Monday, August 24, 2015

How to teach swarming?


The other day I came across a post on someone's blog on group work, and I saw this funny (but true, at least to most of my experiences) graphic on group work.  One of the soft skills required to graduate in the MEd program I teach in is to be able to demonstrate the ability to work with others on projects and joint efforts.  This is quite broad as it doesn't specify whether someone is cooperating all the time, collaborating all the time, or choosing the situation and working accordingly.

So, given my experiences working with others, in school, at work, and through extracurricular activities like Rhizo, I thought that it would be good to have a mix of individual activities and group activities in the course I just finished teaching.  This seemed to have worked out well enough.  As with any team project no one seems to come out of the activity without some minor bruising; working with others is a contact sport, at least as far as the ego is concerned†.  So, I was trying to figure out how to best approach these group efforts in the courses I teach.  My ideal would be to have some sort of swarming activity happen, in a manner similar to what I experienced in the Rhizo group.  Instead of thinking of my part and your part, I am thinking of our project.

I wasn't taught how to swarm, and I suspect that others in Rhizo weren't either.  We sort of figured it as we went through the various projects we've collaborated on over this time frame.  The question is: how do I operationalize it for my course? And, how do I help others swarm with learning how to swarm is not really part of the learning objectives? 

Getting back to group work, some of the concerns that have come up over the past 3 years I've been teaching can be classified into the following concerns:
  • one person's grade is based on group performance, so there is FUD about one person's grade
  • one person feels that they are contributing more than their fair share 
  • I work from time-x to time-y, why can't my group members work at the same time? 
It seems that the round robin approach and the synchronous contact approach are the two most common approaches for groupwork.  It makes sense because most learners learn to do this in a face to face setting, in-between course sessions for the round-robin, and either before or after class when the face to face course is in session.  Swarming is different.  People don't wait for one person to finish before going in, they work concurrently. This has the effect of potentially obfuscating who does what, which is another concern.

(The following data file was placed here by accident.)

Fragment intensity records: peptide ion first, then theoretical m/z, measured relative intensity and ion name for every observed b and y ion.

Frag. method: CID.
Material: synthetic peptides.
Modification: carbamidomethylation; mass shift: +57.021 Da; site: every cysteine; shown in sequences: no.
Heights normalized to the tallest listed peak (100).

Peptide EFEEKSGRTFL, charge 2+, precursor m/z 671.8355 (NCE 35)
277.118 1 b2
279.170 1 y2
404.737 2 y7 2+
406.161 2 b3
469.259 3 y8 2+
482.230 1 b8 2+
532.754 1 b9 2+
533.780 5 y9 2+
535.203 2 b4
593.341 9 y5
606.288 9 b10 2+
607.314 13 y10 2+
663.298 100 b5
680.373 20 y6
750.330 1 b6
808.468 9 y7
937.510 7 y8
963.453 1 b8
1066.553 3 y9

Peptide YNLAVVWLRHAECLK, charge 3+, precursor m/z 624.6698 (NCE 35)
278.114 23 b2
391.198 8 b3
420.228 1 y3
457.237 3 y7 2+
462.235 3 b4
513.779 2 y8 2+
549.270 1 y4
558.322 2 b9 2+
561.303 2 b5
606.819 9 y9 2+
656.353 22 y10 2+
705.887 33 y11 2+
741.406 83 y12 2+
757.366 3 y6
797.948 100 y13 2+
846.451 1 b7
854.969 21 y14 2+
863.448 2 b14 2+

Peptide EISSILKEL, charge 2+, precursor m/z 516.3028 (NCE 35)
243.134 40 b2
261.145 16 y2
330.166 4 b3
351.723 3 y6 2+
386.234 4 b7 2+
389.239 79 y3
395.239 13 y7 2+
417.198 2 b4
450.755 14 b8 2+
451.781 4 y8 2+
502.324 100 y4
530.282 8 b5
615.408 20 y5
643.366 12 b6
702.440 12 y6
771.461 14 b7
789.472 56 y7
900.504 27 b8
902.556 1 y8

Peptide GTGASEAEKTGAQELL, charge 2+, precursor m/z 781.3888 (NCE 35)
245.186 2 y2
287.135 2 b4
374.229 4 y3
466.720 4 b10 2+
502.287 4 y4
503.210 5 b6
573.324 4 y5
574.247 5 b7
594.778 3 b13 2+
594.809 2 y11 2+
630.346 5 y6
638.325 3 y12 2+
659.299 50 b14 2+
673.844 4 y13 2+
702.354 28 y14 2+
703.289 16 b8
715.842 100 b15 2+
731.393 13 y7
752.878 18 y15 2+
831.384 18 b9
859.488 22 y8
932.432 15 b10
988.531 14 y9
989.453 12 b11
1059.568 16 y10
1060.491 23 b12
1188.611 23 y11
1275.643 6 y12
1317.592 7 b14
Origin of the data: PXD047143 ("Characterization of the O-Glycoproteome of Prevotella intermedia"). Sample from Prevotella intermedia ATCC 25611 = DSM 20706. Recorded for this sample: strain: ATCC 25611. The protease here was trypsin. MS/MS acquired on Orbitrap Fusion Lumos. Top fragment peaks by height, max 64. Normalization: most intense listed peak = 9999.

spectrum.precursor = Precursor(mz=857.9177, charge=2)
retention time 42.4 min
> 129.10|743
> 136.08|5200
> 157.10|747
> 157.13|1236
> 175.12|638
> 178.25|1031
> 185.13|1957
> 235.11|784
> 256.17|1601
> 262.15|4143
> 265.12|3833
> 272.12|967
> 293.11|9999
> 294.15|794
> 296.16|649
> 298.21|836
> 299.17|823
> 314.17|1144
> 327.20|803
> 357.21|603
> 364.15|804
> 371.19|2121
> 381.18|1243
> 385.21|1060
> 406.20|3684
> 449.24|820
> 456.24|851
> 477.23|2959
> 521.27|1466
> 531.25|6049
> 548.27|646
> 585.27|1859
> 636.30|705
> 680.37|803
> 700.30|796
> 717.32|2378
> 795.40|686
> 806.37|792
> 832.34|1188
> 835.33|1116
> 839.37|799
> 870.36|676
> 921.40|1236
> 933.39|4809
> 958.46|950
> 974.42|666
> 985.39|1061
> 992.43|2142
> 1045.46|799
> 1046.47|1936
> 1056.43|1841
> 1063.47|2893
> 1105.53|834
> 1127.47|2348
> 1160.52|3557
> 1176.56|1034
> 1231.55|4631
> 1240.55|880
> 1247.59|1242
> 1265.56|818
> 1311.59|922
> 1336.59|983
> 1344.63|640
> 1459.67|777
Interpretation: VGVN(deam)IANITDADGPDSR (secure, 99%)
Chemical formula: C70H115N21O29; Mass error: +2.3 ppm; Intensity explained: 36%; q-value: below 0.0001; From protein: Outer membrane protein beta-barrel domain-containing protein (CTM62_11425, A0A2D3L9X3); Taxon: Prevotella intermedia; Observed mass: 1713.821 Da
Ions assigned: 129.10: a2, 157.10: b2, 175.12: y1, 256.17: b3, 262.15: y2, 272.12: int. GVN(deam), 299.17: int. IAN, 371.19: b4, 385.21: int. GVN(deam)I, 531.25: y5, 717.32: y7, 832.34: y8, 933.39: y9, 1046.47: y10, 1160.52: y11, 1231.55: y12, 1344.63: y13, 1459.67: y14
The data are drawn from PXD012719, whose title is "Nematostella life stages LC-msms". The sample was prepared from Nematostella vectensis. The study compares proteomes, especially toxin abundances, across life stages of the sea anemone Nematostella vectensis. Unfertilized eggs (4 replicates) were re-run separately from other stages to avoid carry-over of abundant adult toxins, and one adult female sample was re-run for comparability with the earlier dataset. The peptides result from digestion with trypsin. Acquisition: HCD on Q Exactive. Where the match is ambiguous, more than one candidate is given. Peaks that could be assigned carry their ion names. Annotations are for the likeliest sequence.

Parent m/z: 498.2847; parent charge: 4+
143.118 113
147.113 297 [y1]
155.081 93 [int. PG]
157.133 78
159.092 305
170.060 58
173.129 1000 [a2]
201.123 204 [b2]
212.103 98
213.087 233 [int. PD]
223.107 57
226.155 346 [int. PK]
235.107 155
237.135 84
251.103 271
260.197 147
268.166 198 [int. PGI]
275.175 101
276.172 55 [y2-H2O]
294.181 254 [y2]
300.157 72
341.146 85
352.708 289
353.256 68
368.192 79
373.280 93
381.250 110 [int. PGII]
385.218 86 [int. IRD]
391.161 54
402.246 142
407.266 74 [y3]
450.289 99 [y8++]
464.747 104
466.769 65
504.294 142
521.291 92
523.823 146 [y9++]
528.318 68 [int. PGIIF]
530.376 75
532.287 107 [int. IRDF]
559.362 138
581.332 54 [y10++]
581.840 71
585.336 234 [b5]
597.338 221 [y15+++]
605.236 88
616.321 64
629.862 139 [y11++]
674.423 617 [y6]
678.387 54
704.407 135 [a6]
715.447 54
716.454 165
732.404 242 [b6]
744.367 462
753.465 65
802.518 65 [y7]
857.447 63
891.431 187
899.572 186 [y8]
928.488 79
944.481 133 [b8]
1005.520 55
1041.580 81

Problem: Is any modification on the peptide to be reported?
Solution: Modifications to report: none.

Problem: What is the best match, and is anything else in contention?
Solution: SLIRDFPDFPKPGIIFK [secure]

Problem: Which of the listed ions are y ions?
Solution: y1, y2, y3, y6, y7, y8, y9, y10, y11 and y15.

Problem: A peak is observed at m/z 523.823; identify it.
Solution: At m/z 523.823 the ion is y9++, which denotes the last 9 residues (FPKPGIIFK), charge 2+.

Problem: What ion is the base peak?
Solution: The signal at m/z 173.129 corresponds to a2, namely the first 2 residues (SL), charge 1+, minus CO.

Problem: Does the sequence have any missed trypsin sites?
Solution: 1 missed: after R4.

As a research collaborator in the Rhizo group I have never been worried that I do a ton of the work and others are freeloading. On the contrary, sometimes I feel like the slacker of the group and that I don't contribute enough (so many smart people in that group).  I've grown accustomed, at least a little, to being able to contribute as much as I can when I can. I don't know how long the rhizo group will last in its current form, but fluidity seems to be the keyword with the swarm, so I am convinced that when I have more time to devote I will definitely do so.  In a class of 13 weeks, however, how does one make group members comfortable with varied levels of participation?  Does each learner need to be the exact same as their peers?  Grading rubrics would tell us yes.  The pursuit of objectivity, while a good pursuit to have (IMHO), also means treating learners the exact same, and I am not sure that's the right approach*.

Unequal effort, or at least the perception of unequal effort, also means that there is a worry on the part of learners that they will get a bad grade not because of their work, but because their team mates will let them down.  This leads people to want to work work on their own. 

So, back to swarming.  My course is over.  I probably won't be teaching it for another year. In the fall semester I am supervising the capstone project, and in the spring I am taking off from teaching (I can only teach 2 courses per year) and focusing on my final EdD course before I start my dissertation seminars (EDDE804). This means that I have time to think about this and brainstorm.  How would you help learners (in an introductory course) to unwind and swarm for their groupwork? 


NOTE:
† a little connection to "checking the ego" at the door discussion we've had with Rhizo folks :-)

* Interesting side note.  Before I started teaching, and in my first few courses taught, I tended to be more of a rubric person. Everything needed a detailed rubric.  While I value rubrics now, I am less "dependent" on them. I haven't been teaching long (in the grand scheme of things), but I do feel that there are more valuable experiences to be had by going off-road sometimes...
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